I started working at CCCU in September 2013 following a number of roles in London secondary schools. This is my therefore my fourth year as a Senior Lecturer at CCCU and as a tutor on the Teach First programme. Within this time, I have also undertaken roles as Programme Lead for the London programme and, most recently, Subject Lead for Religious Education in the South Coast area.
Completing my HEA Fellowship application was a unique and reflective experience. It was an opportunity to make links between my philosophy of education, personal values and experiences, as well as the responsibilities and roles I have undertaken within Secondary and Higher Education. It really brought to the fore, and together, my ideas about supporting trainee teachers and the potential impact of my work.
The Teach First programme is similarly unique. Rather than ‘students’ or ‘student teachers’, we use the term ‘participants’ for the trainees with whom we work. The trainees work exclusively in schools with high levels of socio-economic disadvantage. Like me, most of the tutors come straight to the role having been teachers and mentors within schools. Furthermore, as we continue to spend the majority of our time within schools through observations and training days, I think we continue to maintain our teacher identities and thus thinking of the ‘students’ as the young people in the training schools rather than our trainees. However, this task forced me to consider my transitioning role from teacher to teacher educator and the ways in which I make an impact on student teachers and Higher Education. Reflecting on standard K1 was therefore particularly useful in considering how to teach Higher Education students rather than the subject knowledge as a school teacher, from which I have historically drawn. I realise that, although my work as a school teacher still informed my practice, some other crucial theory and themes underpinned my work in HE, for example, partnership working, collaboration and use of critical approaches to research.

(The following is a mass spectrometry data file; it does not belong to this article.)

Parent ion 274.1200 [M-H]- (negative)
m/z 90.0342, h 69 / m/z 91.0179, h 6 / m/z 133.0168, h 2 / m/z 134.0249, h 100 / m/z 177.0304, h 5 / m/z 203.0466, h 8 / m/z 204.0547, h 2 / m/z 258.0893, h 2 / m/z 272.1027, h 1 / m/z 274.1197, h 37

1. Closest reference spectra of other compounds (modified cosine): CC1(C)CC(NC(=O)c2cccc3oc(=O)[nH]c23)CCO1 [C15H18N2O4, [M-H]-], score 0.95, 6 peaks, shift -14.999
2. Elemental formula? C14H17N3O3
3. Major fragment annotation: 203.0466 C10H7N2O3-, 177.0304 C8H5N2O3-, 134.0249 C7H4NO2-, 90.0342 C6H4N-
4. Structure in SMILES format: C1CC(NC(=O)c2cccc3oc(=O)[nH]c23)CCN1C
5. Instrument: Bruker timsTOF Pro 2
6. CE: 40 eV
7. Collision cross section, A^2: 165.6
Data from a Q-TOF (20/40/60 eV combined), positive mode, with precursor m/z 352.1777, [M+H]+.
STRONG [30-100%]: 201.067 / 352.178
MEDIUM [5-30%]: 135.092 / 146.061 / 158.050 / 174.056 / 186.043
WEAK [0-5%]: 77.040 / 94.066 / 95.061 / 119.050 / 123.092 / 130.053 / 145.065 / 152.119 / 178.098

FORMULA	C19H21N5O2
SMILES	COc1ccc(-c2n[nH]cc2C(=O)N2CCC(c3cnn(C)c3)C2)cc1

Our portfolios of participants are often smaller than other training routes – this year there are five participants in the South Coast region, but we see them more frequently than perhaps other tutors might. We undertake half termly observations, termly reviews, conference training days and bespoke work with mentors, so bringing out the distinctiveness of the programme was crucial to help my assessor understand the impact of my work. The formative feedback was particularly useful here – drawing my attention to the areas which were not automatically understandable or applicable and needed further clarification. My work with my mentor was also helpful in helping me to consider the impact on HE students for every example, as well as considering use of different types of evidence, including colleague references, student feedback, ,as well as data.
I began to complete the process by tracking my career back and the values and theory which had supported my past choices and actions, which until now had been implicit rather than directly linked. It was therefore a meaningful, personal process in my professional life. This year, my participants are undertaking a wholly new programme – a PGDE rather than PGCE, the first module of which requires them to consider how their emerging philosophy of education is affected by critical reflection on pedagogy and evaluation of teaching opportunities. The process of completing my HEA Fellowship has helped me to support trainees in considering the direct relationship between vision, theory and impact.
The HEA process was also an opportunity to pause and reflect on my personal achievements within my subject area, for example, winning a significant bid for conference funding. I undertook an enhanced analysis as part of the HEA process about the impact on students and teachers. In considering impact and achievements, I have also developed further targets and ideas for future actions based on the process, for example, greater use of case studies in my work with Higher Education students.
I would therefore encourage colleagues considering undertaking the HEA Fellowship for its value in a number of ways both personally and professionally. The material is directly beneficial for appraisals but also the reflective process, which we so often request of our students, has helped me to consider the relationship between values, theory and impact within a HE setting, as well as my own career.